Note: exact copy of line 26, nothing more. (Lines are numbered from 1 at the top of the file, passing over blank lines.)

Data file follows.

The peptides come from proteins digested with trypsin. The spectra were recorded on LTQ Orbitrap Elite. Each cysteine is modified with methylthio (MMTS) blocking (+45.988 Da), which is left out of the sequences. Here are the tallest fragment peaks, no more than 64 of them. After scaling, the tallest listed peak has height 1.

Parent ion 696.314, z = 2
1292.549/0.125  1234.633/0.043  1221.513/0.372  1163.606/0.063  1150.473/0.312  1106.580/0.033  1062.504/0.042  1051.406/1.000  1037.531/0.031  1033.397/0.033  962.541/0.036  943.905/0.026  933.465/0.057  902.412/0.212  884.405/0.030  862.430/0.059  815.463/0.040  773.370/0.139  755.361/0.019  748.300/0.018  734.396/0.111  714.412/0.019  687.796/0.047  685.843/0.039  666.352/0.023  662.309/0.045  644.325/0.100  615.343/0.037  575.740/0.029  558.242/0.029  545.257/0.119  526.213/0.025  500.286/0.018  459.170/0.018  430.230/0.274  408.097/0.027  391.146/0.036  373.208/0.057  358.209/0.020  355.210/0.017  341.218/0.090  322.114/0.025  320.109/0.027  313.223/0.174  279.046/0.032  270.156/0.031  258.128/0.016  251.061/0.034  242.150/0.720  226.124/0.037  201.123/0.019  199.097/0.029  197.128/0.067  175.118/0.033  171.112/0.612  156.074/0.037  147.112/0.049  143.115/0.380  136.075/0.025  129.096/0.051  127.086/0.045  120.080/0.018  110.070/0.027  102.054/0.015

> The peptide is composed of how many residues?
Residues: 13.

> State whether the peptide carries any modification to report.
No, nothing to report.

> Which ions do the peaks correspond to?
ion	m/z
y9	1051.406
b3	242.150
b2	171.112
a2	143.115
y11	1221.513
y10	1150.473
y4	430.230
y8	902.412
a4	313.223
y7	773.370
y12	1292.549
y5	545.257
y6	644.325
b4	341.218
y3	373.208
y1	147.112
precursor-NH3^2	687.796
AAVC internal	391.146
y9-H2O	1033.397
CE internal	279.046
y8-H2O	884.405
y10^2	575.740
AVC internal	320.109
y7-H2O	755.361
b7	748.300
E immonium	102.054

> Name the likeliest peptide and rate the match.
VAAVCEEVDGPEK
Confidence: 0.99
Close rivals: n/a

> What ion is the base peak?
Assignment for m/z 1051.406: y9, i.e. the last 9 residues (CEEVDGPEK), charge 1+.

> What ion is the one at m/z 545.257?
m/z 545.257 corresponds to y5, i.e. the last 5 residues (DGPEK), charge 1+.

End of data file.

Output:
precursor-NH3^2	687.796